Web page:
Interestingly when you are retired and not dealing with the daily grind and other stuff that comes up at the weather office, you actually get more of a chance to look at other weathermen's views on climate, the weather and in this case; their winter outlooks.
A very common gripe right now across the land is the relatively warm November and what does this foretell for the winter and their winter outlooks. I can't vouch for their outlooks but I can do a little more investigation on my own. Therefore, I went back and took all my analogue years at Detroit and plugged in the above normal Novembers that preceded the winters. Now mind you, November is only a little better than half way over but is does look like the month will average above normal looking at the extended models so we'll go with that assumption.
I found only three Novembers in the 16 analogues that averaged above normal and they were: firstname.lastname@example.org, email@example.com (BTW: I feel 1964-65 is a good analogue winter along with 1974-75) and firstname.lastname@example.org (new Nov normal now is 41.6). Here are the composite maps for those above normal Novembers and subsequent winter months that followed from my analogues. Note: pay attention to the below/above normal numerical departures since they change as some months/seasons were more extreme (like Jan for example).
be the transition month relative to normal.
Some of you may be thinking: ok fine but with such a small sample of just three Novembers, how much does that really tell? I tend to agree, therefore I plugged in the normal to above normal Novembers and then, the sample jumped up to nearly half of my analogues (7 out of 16 but as you can tell, a cold November was still dominant). Anyhoo, when taking the normal to above normal Novembers in the analogue years, you get the following composites:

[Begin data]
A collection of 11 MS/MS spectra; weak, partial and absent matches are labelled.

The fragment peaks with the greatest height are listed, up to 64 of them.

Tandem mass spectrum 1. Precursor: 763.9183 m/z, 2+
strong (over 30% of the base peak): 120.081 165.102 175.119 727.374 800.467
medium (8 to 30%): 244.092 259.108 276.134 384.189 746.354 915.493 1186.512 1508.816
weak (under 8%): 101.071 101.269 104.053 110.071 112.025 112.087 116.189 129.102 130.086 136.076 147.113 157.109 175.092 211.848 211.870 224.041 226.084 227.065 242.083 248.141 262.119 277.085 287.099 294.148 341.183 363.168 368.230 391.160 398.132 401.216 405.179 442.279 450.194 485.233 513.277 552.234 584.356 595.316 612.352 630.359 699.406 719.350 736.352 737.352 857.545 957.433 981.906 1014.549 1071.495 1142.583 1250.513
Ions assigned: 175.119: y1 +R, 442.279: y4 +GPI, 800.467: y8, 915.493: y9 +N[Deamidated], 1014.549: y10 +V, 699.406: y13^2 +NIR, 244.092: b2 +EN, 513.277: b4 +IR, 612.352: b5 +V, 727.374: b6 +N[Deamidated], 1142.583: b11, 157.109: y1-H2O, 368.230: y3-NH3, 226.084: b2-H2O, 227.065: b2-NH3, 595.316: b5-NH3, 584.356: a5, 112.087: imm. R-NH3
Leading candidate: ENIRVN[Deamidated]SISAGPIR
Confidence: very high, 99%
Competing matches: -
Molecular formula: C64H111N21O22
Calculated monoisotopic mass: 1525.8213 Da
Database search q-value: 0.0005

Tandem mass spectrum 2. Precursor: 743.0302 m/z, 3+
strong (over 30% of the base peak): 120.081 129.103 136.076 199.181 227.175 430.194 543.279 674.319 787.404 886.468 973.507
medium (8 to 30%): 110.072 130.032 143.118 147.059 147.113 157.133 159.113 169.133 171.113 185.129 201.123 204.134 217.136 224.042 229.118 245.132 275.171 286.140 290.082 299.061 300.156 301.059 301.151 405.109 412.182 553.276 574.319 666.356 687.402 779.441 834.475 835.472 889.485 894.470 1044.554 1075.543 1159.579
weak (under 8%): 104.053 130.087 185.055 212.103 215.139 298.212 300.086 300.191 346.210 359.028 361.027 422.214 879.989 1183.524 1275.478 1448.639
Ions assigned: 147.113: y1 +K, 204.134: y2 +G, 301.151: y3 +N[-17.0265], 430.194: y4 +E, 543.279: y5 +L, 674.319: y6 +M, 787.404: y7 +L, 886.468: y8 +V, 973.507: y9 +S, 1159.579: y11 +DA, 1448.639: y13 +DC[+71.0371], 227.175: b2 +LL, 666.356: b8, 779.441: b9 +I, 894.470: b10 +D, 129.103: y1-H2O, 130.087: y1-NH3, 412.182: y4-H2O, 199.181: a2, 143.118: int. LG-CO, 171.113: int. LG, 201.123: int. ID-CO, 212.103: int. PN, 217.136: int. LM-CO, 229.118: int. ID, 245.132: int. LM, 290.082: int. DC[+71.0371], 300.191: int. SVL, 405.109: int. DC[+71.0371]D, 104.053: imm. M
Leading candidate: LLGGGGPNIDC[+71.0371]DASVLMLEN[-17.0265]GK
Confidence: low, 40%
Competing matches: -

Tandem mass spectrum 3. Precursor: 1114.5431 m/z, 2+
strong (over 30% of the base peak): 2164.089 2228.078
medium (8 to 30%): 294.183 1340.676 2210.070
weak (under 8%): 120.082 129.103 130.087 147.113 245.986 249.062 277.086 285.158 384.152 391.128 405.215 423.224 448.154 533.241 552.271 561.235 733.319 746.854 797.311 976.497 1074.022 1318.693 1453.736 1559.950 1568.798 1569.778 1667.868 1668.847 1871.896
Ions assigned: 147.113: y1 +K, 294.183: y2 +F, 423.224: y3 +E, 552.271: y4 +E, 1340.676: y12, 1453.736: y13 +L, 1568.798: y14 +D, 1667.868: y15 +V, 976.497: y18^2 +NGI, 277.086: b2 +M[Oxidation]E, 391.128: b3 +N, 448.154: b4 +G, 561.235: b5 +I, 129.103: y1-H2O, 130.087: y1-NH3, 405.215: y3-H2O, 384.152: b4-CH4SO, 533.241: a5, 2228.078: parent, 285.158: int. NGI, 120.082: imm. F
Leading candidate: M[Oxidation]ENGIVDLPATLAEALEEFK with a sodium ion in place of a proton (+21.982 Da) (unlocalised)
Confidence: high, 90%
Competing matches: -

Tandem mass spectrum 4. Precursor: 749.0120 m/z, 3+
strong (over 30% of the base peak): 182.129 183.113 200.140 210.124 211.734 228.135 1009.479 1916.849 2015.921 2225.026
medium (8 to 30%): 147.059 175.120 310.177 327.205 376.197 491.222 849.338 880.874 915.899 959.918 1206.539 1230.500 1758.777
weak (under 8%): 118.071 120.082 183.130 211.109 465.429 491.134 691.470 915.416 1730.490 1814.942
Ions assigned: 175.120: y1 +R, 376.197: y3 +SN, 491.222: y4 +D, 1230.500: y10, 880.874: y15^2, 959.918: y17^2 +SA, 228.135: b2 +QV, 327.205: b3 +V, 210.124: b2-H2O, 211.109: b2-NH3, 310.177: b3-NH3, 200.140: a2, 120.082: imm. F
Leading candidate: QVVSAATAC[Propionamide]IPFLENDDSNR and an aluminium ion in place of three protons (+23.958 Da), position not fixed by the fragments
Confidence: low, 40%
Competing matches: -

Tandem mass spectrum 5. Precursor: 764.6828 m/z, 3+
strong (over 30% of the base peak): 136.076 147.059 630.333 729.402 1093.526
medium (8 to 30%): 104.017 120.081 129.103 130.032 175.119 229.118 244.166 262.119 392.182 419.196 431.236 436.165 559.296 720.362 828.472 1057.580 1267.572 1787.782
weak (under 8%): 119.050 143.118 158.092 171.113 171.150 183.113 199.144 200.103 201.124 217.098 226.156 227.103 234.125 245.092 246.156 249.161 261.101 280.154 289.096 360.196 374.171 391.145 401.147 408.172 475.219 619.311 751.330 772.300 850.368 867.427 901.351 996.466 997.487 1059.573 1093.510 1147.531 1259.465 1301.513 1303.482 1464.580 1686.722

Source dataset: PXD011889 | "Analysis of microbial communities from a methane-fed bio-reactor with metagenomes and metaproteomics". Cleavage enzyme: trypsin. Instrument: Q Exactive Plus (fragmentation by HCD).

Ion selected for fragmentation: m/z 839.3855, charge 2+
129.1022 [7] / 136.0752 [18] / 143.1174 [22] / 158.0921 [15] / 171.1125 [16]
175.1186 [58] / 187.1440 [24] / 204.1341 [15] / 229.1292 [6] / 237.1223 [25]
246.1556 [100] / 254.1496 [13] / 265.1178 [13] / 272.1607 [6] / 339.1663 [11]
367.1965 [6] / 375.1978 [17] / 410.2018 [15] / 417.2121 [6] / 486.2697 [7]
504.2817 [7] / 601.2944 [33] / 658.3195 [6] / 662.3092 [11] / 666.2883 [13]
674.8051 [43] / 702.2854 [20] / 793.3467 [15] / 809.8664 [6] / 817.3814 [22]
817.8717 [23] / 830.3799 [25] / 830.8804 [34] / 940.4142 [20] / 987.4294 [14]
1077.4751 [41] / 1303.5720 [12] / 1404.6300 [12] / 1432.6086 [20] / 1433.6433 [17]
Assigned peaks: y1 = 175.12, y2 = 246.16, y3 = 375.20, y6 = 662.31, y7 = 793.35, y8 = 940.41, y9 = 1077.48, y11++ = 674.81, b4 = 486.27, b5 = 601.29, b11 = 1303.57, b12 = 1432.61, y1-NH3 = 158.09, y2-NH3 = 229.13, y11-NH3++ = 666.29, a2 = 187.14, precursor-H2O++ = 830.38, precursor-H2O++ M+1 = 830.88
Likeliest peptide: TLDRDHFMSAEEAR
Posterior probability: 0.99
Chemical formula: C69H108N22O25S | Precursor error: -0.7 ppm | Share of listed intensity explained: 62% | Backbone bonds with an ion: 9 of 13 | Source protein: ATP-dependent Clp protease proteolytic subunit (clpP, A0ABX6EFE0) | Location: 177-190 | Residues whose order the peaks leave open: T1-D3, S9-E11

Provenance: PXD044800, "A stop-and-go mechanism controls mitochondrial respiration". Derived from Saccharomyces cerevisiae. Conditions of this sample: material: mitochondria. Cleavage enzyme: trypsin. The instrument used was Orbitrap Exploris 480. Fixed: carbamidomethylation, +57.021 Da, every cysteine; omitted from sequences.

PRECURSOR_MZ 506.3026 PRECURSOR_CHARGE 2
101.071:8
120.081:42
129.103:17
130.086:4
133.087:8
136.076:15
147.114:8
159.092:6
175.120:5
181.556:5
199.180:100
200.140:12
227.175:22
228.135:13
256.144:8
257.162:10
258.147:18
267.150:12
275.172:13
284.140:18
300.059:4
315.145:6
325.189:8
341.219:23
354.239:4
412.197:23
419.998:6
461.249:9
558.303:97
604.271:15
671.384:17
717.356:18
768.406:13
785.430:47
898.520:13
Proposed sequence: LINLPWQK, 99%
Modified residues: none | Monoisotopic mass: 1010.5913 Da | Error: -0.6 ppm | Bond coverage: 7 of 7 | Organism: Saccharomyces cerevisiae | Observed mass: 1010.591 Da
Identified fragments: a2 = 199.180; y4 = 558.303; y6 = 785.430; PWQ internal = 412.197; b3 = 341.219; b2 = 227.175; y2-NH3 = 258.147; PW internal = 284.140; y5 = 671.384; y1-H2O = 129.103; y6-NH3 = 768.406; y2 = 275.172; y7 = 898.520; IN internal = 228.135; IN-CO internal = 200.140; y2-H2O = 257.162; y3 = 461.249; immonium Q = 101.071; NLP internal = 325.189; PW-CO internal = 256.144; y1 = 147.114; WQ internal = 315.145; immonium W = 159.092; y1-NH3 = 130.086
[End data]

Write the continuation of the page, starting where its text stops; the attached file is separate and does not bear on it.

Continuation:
It's basically the same trend, Decembers were still somewhat mild but with a big change happening by mid to late December (or even as late as early January) which then persisted into February and even March with this bigger sample. I can recall some winters in these parts where the cold and snowy weather really didn't begin to around the holiday season with exact timing always a forecast issue. In my outlook I stated: the coldest weather relative to normal would be mid to/or late season and with this new data added, I'm sticking to it.
It seems this ole' switcheroo or flip-flop temperature trend was quite common when the
late autumn and even early winter season started out mild. I only had a few really mild
winters in the whole sample (but then again I have learned, never say never it CAN happen). The past trend here, however, does point to a notable change as the season evolves and like anything else, time will tell and we shall see.
Making weather fun while we all learn,
Bill Deedler -SEMI_WeatherHistorian